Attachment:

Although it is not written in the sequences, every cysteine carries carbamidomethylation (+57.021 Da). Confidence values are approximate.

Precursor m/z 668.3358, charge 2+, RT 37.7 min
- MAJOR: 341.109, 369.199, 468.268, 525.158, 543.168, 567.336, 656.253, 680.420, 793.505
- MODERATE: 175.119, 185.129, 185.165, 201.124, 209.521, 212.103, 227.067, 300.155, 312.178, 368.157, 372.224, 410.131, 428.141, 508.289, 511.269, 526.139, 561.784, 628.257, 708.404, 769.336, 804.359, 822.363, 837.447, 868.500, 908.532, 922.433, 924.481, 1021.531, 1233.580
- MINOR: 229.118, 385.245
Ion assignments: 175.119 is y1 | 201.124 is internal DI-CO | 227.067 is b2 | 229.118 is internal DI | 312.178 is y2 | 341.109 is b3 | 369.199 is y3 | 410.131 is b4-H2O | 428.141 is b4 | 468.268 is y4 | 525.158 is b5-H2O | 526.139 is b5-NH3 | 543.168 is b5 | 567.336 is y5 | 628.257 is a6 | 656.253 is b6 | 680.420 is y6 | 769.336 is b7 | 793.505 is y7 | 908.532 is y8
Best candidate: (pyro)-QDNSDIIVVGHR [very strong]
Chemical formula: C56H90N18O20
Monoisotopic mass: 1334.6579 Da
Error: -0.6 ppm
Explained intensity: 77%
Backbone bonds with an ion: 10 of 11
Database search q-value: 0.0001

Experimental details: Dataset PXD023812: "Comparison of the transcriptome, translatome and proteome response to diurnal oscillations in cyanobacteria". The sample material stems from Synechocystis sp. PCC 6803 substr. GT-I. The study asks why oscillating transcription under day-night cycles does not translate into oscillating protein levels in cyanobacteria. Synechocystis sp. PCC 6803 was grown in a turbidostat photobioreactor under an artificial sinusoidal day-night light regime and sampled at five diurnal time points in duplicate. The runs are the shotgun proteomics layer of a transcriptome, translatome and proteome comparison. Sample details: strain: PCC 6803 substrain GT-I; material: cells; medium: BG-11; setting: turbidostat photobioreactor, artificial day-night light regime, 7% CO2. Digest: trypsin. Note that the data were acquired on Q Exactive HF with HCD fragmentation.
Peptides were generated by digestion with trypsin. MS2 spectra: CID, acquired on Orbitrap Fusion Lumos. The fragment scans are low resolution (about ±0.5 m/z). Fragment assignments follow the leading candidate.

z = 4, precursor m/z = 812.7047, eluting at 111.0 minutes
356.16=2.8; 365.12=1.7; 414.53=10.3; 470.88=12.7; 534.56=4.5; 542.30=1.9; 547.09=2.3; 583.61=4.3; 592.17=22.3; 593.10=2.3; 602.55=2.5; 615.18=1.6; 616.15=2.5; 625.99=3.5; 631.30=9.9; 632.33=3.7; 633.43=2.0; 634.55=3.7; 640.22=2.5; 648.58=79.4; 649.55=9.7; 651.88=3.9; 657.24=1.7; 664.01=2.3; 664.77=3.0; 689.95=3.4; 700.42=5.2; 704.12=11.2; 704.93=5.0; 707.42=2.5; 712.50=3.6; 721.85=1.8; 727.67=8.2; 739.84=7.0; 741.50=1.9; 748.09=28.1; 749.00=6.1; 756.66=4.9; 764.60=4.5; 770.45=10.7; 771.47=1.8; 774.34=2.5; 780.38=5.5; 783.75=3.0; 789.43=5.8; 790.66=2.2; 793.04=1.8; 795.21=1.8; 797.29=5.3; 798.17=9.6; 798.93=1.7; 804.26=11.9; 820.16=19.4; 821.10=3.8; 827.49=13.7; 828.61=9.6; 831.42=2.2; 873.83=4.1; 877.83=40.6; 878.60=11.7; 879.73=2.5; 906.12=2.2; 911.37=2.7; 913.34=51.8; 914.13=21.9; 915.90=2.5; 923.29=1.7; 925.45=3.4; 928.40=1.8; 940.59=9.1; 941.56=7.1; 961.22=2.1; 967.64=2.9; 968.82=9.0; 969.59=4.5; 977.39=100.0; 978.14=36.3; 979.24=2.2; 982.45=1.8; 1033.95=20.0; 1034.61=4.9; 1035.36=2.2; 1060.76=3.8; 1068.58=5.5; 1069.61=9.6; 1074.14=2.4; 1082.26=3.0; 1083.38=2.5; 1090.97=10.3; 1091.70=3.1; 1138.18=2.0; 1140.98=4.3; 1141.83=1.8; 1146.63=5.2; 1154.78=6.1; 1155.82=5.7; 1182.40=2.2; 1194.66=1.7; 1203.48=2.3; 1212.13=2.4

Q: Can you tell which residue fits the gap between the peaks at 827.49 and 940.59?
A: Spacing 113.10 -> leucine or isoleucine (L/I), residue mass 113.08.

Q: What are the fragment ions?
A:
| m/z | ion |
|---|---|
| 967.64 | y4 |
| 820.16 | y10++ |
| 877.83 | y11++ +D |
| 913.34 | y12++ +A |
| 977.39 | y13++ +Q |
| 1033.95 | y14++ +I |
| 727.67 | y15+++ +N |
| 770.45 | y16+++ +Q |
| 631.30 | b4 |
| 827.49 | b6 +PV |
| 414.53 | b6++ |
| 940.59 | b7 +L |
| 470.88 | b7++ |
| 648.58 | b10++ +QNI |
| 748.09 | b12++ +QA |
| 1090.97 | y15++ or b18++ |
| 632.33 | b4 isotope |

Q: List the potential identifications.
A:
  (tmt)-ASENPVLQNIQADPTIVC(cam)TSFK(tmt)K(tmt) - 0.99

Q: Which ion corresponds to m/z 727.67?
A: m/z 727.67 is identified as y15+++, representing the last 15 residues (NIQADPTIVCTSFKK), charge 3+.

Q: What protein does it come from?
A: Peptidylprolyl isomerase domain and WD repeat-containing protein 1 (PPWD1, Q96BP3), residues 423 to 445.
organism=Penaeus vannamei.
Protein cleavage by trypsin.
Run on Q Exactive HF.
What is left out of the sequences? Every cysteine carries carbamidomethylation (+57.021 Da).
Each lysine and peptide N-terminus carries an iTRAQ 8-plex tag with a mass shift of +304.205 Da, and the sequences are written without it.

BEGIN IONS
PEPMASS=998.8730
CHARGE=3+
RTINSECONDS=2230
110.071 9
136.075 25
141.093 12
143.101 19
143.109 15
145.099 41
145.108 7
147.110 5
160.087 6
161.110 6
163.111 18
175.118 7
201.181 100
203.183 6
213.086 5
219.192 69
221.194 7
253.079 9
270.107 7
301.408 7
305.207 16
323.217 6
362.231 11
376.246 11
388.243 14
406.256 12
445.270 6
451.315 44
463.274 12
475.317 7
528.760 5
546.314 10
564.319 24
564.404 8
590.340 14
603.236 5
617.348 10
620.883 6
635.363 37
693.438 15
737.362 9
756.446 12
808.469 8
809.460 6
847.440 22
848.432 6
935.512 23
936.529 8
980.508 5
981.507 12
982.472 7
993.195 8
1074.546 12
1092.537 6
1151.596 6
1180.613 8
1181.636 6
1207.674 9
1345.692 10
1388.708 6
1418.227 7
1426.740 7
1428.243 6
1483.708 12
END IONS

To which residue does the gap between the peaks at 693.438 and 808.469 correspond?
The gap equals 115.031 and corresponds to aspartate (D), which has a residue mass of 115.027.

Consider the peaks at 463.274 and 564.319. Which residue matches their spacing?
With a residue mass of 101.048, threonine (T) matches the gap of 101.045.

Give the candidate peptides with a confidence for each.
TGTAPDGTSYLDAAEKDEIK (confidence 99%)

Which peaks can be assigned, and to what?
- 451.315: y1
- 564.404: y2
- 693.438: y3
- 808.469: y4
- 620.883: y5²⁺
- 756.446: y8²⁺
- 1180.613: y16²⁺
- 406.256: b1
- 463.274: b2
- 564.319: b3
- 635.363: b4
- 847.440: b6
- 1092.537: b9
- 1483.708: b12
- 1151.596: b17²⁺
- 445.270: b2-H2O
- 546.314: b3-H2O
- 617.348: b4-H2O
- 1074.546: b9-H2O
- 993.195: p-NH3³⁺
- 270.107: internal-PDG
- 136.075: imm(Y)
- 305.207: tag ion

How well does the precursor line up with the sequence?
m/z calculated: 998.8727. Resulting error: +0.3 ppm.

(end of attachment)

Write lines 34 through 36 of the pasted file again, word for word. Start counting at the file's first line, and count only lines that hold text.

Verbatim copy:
| 414.53 | b6++ |
| 940.59 | b7 +L |
| 470.88 | b7++ |